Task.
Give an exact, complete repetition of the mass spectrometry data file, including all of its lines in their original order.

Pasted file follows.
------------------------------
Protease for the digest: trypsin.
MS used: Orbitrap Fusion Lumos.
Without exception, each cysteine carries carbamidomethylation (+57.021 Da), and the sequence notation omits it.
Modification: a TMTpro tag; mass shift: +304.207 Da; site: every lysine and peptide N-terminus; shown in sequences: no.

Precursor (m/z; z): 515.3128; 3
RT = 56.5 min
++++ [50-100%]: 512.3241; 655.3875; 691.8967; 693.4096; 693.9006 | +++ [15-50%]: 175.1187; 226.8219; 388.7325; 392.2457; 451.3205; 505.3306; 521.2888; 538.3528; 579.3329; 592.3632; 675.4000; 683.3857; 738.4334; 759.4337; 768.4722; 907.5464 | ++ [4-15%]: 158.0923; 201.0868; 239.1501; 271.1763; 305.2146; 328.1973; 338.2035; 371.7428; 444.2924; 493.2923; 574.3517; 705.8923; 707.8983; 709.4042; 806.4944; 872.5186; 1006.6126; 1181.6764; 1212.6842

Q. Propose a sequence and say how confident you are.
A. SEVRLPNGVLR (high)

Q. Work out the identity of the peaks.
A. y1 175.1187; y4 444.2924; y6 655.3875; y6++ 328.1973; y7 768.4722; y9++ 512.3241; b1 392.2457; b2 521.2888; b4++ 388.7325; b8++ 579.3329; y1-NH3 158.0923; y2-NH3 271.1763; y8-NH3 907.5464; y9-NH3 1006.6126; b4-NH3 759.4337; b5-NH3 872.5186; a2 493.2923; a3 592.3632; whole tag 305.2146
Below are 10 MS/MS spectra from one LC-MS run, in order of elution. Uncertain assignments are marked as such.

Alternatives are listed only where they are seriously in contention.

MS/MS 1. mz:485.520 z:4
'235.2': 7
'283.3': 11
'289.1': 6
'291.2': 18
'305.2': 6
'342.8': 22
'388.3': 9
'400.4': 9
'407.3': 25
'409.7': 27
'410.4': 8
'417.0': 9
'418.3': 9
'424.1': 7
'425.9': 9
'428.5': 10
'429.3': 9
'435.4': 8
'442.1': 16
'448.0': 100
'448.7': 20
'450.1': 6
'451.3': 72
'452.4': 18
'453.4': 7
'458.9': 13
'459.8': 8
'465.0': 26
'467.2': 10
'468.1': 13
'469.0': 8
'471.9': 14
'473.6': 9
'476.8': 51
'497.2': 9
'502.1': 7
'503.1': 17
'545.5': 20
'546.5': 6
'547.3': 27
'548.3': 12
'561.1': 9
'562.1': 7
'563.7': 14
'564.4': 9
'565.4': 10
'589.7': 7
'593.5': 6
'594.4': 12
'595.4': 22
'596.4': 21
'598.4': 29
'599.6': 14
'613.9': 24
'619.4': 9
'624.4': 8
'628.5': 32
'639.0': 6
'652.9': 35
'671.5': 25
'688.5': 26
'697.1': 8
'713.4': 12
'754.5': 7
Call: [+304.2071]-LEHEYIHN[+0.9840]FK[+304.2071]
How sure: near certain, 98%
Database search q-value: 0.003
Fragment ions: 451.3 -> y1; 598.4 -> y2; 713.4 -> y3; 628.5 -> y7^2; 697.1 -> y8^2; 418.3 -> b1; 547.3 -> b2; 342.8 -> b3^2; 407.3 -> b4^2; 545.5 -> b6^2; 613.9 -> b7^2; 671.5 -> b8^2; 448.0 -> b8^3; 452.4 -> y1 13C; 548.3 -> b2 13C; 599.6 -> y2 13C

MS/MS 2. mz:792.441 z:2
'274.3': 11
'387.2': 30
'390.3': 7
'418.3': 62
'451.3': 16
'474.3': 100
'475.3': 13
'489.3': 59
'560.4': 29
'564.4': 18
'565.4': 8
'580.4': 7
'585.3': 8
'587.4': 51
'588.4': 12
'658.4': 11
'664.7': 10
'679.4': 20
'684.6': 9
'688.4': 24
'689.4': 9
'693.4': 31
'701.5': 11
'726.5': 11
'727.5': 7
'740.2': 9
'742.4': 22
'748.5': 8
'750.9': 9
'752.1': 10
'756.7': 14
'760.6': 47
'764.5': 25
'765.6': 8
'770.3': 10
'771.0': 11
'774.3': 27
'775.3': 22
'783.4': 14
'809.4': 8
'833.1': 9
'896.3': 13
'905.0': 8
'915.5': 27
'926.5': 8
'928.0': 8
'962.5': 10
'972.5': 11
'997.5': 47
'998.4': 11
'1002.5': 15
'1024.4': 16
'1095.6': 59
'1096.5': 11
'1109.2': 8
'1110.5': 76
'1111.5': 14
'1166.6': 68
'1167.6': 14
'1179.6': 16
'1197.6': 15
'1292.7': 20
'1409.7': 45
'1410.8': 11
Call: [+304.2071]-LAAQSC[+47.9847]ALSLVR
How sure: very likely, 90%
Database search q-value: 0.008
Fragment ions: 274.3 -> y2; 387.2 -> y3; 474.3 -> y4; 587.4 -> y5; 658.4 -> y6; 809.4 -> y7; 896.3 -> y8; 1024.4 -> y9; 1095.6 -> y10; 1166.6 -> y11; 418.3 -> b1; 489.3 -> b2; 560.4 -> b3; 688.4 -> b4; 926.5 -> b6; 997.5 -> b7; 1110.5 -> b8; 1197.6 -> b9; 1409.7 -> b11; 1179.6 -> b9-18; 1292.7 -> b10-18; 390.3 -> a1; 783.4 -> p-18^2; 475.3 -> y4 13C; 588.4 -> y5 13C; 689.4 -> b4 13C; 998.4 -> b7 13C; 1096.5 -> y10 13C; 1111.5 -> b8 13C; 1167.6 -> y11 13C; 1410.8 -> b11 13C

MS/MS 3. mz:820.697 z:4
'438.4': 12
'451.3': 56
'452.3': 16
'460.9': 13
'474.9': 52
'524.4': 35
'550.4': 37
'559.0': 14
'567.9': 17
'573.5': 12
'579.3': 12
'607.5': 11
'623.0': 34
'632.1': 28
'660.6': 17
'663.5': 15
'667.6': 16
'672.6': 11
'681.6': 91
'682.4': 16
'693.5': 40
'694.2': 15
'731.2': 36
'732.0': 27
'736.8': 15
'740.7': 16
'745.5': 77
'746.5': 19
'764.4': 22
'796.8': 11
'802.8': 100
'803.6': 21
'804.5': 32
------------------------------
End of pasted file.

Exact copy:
Protease for the digest: trypsin.
MS used: Orbitrap Fusion Lumos.
Without exception, each cysteine carries carbamidomethylation (+57.021 Da), and the sequence notation omits it.
Modification: a TMTpro tag; mass shift: +304.207 Da; site: every lysine and peptide N-terminus; shown in sequences: no.

Precursor (m/z; z): 515.3128; 3
RT = 56.5 min
++++ [50-100%]: 512.3241; 655.3875; 691.8967; 693.4096; 693.9006 | +++ [15-50%]: 175.1187; 226.8219; 388.7325; 392.2457; 451.3205; 505.3306; 521.2888; 538.3528; 579.3329; 592.3632; 675.4000; 683.3857; 738.4334; 759.4337; 768.4722; 907.5464 | ++ [4-15%]: 158.0923; 201.0868; 239.1501; 271.1763; 305.2146; 328.1973; 338.2035; 371.7428; 444.2924; 493.2923; 574.3517; 705.8923; 707.8983; 709.4042; 806.4944; 872.5186; 1006.6126; 1181.6764; 1212.6842

Q. Propose a sequence and say how confident you are.
A. SEVRLPNGVLR (high)

Q. Work out the identity of the peaks.
A. y1 175.1187; y4 444.2924; y6 655.3875; y6++ 328.1973; y7 768.4722; y9++ 512.3241; b1 392.2457; b2 521.2888; b4++ 388.7325; b8++ 579.3329; y1-NH3 158.0923; y2-NH3 271.1763; y8-NH3 907.5464; y9-NH3 1006.6126; b4-NH3 759.4337; b5-NH3 872.5186; a2 493.2923; a3 592.3632; whole tag 305.2146
Below are 10 MS/MS spectra from one LC-MS run, in order of elution. Uncertain assignments are marked as such.

Alternatives are listed only where they are seriously in contention.

MS/MS 1. mz:485.520 z:4
'235.2': 7
'283.3': 11
'289.1': 6
'291.2': 18
'305.2': 6
'342.8': 22
'388.3': 9
'400.4': 9
'407.3': 25
'409.7': 27
'410.4': 8
'417.0': 9
'418.3': 9
'424.1': 7
'425.9': 9
'428.5': 10
'429.3': 9
'435.4': 8
'442.1': 16
'448.0': 100
'448.7': 20
'450.1': 6
'451.3': 72
'452.4': 18
'453.4': 7
'458.9': 13
'459.8': 8
'465.0': 26
'467.2': 10
'468.1': 13
'469.0': 8
'471.9': 14
'473.6': 9
'476.8': 51
'497.2': 9
'502.1': 7
'503.1': 17
'545.5': 20
'546.5': 6
'547.3': 27
'548.3': 12
'561.1': 9
'562.1': 7
'563.7': 14
'564.4': 9
'565.4': 10
'589.7': 7
'593.5': 6
'594.4': 12
'595.4': 22
'596.4': 21
'598.4': 29
'599.6': 14
'613.9': 24
'619.4': 9
'624.4': 8
'628.5': 32
'639.0': 6
'652.9': 35
'671.5': 25
'688.5': 26
'697.1': 8
'713.4': 12
'754.5': 7
Call: [+304.2071]-LEHEYIHN[+0.9840]FK[+304.2071]
How sure: near certain, 98%
Database search q-value: 0.003
Fragment ions: 451.3 -> y1; 598.4 -> y2; 713.4 -> y3; 628.5 -> y7^2; 697.1 -> y8^2; 418.3 -> b1; 547.3 -> b2; 342.8 -> b3^2; 407.3 -> b4^2; 545.5 -> b6^2; 613.9 -> b7^2; 671.5 -> b8^2; 448.0 -> b8^3; 452.4 -> y1 13C; 548.3 -> b2 13C; 599.6 -> y2 13C

MS/MS 2. mz:792.441 z:2
'274.3': 11
'387.2': 30
'390.3': 7
'418.3': 62
'451.3': 16
'474.3': 100
'475.3': 13
'489.3': 59
'560.4': 29
'564.4': 18
'565.4': 8
'580.4': 7
'585.3': 8
'587.4': 51
'588.4': 12
'658.4': 11
'664.7': 10
'679.4': 20
'684.6': 9
'688.4': 24
'689.4': 9
'693.4': 31
'701.5': 11
'726.5': 11
'727.5': 7
'740.2': 9
'742.4': 22
'748.5': 8
'750.9': 9
'752.1': 10
'756.7': 14
'760.6': 47
'764.5': 25
'765.6': 8
'770.3': 10
'771.0': 11
'774.3': 27
'775.3': 22
'783.4': 14
'809.4': 8
'833.1': 9
'896.3': 13
'905.0': 8
'915.5': 27
'926.5': 8
'928.0': 8
'962.5': 10
'972.5': 11
'997.5': 47
'998.4': 11
'1002.5': 15
'1024.4': 16
'1095.6': 59
'1096.5': 11
'1109.2': 8
'1110.5': 76
'1111.5': 14
'1166.6': 68
'1167.6': 14
'1179.6': 16
'1197.6': 15
'1292.7': 20
'1409.7': 45
'1410.8': 11
Call: [+304.2071]-LAAQSC[+47.9847]ALSLVR
How sure: very likely, 90%
Database search q-value: 0.008
Fragment ions: 274.3 -> y2; 387.2 -> y3; 474.3 -> y4; 587.4 -> y5; 658.4 -> y6; 809.4 -> y7; 896.3 -> y8; 1024.4 -> y9; 1095.6 -> y10; 1166.6 -> y11; 418.3 -> b1; 489.3 -> b2; 560.4 -> b3; 688.4 -> b4; 926.5 -> b6; 997.5 -> b7; 1110.5 -> b8; 1197.6 -> b9; 1409.7 -> b11; 1179.6 -> b9-18; 1292.7 -> b10-18; 390.3 -> a1; 783.4 -> p-18^2; 475.3 -> y4 13C; 588.4 -> y5 13C; 689.4 -> b4 13C; 998.4 -> b7 13C; 1096.5 -> y10 13C; 1111.5 -> b8 13C; 1167.6 -> y11 13C; 1410.8 -> b11 13C

MS/MS 3. mz:820.697 z:4
'438.4': 12
'451.3': 56
'452.3': 16
'460.9': 13
'474.9': 52
'524.4': 35
'550.4': 37
'559.0': 14
'567.9': 17
'573.5': 12
'579.3': 12
'607.5': 11
'623.0': 34
'632.1': 28
'660.6': 17
'663.5': 15
'667.6': 16
'672.6': 11
'681.6': 91
'682.4': 16
'693.5': 40
'694.2': 15
'731.2': 36
'732.0': 27
'736.8': 15
'740.7': 16
'745.5': 77
'746.5': 19
'764.4': 22
'796.8': 11
'802.8': 100
'803.6': 21
'804.5': 32